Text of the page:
With Aurora Sky, you can create realistic, three-dimensional skies. More powerful and flexible than simple fractal clouds, Aurora Sky includes a wide array of special effects.
Taking advantage of the new 3D capabilities of After Effects, Aurora Sky lets you use texture and cloud shaping maps to create an infinite variety of skyscapes.
Most importantly for users with a lot of rendering power, Aurora Sky gives you the option of truly volumetric 3D clouds that let you create clouds like smoke and fog-like effects.
Camera flies through
3D space and 3D clouds
The 3D Camera Tools
Aurora Sky works in 3D space, both its own and After Effect’s. The built-in camera can fly throughout the vast world within the plug-in, using all the standard axis controls.
For After Effects users, Aurora Sky is built to utilize AE’s 3D camera (5.0 and later). As you move or turn the After Effects camera, Aurora will update its environment as a seamless part of the scene. This integration makes it simple to composite other 3D objects over the skyscape created with the plug-in.
Texture map applied to the clouds
You can project images or logos onto the regular cloud surface using texture maps. The texture maps respect cloud opacity and shading, and the clouds can be used as a displacement map, displacing the image as the clouds move.
This opens up the door to many effects, from simply projecting a logo to covering the sky in swirls of color using a QuickTime movie.
Animated clouds behind a still image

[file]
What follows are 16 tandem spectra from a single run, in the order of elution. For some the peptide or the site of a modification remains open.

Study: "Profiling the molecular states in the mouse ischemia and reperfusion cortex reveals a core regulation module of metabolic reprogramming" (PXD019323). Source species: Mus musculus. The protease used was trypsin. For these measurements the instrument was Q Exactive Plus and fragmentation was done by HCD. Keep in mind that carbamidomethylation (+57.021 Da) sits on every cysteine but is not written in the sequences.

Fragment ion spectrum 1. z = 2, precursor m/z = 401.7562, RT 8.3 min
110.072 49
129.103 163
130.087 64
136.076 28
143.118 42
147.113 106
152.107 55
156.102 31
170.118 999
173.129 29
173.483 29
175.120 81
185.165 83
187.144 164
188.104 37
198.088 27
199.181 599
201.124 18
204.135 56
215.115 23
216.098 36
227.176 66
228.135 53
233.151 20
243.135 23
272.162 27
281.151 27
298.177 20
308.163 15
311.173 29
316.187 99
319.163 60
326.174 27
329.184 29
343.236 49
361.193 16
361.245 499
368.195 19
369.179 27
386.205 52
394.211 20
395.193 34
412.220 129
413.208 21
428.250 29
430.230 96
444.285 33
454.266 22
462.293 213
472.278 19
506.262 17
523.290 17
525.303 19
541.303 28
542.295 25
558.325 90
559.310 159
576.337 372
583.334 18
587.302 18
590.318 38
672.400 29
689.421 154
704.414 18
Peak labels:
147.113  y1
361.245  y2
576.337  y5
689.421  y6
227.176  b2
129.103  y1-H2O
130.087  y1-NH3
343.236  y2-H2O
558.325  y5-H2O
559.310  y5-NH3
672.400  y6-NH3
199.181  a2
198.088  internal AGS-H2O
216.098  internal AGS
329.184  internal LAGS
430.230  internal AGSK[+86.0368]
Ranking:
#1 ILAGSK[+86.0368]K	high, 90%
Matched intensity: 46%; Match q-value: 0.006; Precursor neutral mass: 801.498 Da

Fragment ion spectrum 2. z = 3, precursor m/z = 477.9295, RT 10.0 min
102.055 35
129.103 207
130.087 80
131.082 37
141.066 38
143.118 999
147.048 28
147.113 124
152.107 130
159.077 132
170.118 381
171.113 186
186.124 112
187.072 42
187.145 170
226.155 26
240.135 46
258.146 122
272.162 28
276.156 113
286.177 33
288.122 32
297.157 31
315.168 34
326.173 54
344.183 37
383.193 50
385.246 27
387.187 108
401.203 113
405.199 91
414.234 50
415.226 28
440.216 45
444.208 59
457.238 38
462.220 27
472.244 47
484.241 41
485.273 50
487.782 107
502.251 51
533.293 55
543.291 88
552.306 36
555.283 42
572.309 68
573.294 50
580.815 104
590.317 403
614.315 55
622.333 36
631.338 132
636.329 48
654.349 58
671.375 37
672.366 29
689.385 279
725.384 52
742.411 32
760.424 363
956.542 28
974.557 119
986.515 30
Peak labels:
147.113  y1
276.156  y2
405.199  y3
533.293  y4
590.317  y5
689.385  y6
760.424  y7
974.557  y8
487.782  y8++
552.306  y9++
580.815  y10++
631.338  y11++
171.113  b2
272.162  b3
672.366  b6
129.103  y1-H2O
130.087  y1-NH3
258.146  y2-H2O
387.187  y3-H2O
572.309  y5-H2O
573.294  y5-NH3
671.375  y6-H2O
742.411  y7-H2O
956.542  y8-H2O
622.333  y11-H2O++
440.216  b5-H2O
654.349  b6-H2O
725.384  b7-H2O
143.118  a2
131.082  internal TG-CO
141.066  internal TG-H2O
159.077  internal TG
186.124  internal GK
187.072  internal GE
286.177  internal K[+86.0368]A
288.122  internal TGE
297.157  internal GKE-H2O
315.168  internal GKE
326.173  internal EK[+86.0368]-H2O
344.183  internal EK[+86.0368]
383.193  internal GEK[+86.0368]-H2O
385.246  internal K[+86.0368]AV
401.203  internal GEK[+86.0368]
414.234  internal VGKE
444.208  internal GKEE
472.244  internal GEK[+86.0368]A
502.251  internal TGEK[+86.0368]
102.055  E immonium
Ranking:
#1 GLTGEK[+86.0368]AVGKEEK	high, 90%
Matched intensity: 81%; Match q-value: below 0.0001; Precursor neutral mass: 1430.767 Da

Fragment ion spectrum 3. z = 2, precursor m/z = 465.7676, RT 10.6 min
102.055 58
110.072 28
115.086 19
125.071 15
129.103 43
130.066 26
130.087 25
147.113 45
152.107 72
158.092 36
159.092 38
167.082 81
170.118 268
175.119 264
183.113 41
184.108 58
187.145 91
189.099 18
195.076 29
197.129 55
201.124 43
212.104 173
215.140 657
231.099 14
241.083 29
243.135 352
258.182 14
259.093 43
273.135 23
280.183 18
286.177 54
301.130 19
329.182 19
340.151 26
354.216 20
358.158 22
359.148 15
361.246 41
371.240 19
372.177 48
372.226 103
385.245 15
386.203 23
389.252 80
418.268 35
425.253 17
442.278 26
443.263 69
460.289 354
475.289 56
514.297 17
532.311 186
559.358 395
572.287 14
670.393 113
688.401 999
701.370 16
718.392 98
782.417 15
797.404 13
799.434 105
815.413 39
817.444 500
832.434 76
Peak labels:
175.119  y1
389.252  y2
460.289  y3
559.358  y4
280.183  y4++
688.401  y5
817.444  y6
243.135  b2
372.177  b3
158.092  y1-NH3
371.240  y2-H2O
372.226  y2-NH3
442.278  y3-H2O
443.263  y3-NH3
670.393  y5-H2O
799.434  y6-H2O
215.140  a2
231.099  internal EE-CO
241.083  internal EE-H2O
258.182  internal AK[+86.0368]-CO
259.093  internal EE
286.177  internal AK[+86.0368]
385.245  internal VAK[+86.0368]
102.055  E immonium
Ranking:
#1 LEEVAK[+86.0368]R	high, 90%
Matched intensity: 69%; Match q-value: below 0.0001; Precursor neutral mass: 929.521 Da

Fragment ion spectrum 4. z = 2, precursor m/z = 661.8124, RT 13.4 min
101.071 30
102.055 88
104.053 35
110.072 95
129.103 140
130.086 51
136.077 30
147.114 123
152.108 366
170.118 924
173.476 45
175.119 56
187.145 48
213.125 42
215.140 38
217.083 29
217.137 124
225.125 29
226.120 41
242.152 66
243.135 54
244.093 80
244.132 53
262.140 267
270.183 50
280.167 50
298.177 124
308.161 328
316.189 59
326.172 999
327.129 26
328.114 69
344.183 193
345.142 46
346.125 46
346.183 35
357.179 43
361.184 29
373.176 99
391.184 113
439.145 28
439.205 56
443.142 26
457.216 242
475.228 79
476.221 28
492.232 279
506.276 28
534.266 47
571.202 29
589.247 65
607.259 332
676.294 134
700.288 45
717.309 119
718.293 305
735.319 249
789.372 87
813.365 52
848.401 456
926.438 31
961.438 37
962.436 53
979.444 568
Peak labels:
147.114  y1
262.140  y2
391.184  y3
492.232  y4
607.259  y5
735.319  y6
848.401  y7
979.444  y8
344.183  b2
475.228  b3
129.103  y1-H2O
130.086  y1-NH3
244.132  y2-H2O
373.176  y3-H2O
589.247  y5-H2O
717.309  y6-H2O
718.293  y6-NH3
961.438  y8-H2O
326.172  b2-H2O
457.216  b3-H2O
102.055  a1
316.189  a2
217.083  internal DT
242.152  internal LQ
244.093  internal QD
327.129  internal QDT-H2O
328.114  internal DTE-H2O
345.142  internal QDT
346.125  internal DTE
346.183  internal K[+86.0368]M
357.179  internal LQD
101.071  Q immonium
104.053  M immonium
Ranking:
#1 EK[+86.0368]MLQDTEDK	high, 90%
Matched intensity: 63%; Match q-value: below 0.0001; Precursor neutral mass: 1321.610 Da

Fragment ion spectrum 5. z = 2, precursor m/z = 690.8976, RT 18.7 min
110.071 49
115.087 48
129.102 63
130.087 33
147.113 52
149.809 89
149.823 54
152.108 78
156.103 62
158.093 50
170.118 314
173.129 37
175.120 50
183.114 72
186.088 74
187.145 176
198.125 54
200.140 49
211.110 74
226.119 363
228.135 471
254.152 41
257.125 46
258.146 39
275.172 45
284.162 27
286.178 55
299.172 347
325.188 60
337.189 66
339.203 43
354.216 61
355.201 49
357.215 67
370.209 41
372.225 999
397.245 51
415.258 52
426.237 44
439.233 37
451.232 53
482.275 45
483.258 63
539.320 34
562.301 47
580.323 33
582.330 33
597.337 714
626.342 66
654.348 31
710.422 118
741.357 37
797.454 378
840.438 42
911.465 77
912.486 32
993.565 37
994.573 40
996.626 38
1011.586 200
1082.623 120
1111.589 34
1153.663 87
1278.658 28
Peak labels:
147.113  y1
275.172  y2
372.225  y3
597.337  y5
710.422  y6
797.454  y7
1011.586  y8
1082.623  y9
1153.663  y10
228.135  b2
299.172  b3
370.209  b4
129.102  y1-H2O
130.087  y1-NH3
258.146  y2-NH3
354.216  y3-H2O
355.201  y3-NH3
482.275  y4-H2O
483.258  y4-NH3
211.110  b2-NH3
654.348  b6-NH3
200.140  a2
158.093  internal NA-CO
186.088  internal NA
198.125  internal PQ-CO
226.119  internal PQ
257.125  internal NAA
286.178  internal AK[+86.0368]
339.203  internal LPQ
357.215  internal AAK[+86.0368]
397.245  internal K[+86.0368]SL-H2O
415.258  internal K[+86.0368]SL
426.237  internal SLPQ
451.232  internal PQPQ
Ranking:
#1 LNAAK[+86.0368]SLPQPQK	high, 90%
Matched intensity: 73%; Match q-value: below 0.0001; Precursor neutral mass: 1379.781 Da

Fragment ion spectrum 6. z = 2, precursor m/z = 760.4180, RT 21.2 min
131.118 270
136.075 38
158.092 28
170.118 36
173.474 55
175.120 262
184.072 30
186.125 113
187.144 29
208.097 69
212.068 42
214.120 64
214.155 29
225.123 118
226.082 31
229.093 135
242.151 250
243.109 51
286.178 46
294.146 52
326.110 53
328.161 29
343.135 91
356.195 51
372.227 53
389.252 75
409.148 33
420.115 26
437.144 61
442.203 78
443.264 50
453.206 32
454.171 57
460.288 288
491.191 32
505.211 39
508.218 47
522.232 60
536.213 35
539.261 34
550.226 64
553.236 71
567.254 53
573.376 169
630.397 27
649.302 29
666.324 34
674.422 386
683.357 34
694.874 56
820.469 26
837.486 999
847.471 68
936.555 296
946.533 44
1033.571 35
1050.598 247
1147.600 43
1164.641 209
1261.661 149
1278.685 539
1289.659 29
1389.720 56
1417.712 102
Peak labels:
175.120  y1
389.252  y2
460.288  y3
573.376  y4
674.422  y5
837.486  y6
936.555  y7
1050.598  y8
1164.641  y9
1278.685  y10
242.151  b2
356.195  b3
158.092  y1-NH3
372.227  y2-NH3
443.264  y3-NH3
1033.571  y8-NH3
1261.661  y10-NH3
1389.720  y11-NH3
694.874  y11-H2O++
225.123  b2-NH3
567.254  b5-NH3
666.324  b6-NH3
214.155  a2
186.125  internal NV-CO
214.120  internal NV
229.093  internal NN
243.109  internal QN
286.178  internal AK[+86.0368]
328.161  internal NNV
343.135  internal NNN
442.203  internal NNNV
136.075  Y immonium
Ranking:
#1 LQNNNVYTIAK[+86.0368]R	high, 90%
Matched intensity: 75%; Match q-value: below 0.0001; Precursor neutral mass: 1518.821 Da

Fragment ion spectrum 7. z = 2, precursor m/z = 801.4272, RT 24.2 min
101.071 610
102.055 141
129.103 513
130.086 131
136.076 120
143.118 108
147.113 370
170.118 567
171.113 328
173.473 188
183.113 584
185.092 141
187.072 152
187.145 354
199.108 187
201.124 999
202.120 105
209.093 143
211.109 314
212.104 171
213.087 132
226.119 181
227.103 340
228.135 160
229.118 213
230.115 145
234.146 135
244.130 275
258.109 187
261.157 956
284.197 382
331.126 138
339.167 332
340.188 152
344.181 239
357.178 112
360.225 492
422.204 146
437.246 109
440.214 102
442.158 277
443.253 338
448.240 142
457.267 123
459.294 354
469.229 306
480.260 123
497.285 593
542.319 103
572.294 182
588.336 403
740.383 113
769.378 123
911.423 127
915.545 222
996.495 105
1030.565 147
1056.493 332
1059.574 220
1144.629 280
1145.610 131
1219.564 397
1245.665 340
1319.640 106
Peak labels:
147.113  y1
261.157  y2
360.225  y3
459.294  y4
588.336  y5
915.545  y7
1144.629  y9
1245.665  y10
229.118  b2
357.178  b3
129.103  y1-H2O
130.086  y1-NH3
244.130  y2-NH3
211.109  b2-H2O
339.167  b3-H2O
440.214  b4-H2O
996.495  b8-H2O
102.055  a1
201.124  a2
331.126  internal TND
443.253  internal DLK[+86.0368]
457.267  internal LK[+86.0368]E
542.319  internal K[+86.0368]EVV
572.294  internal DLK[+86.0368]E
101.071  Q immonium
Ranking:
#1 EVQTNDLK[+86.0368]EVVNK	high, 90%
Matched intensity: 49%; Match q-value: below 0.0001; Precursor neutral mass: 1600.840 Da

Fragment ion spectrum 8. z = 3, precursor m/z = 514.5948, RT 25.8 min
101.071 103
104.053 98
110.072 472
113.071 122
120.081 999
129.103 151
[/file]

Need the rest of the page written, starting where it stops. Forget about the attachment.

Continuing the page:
The normal cloud layer in Aurora Sky is a fractal-based flat layer of clouds. This works excellently in many scenes, but for actually flying through ‘cloudy matter,’ users need more powerful volumetric clouds. That’s where the 3D Clouds come in handy.
Using a ‘U’ shaped bezier path, we can fly through the 3D cloud
The 3D Clouds in Aurora Sky are actually 3D objects with mass and substance. You can adjust properties like opacity and number of spheres, and navigate through them using Aurora’s or AE’s camera. This also allows special effects such as fog or smoke layered over the regular clouds.
Using a ‘U’ shaped Bezier path, we can fly through the 3D cloud. This functionality creates cloud effects that seem to envelope the camera as it passes through them. An especially cool feature is that Bezier paths can be used to apply custom shapes to the 3D Clouds.
Cloud shaping and bumping effect
You can also use grayscale maps to control the shape of the clouds. Words or shapes can emerge from cloudy matter, and – heck – there’s always sky writing.
Aurora has plenty of controls for placing and arranging the maps. It’s a feature that’s as flexible as the maps you can come up with.
Turn on the clouds
3D Clouds are turned off by default because they are a render hit. You’ll need to switch them on in either the Options box in After Effects’ Effects window, or as a select box in FCP’s Effect window.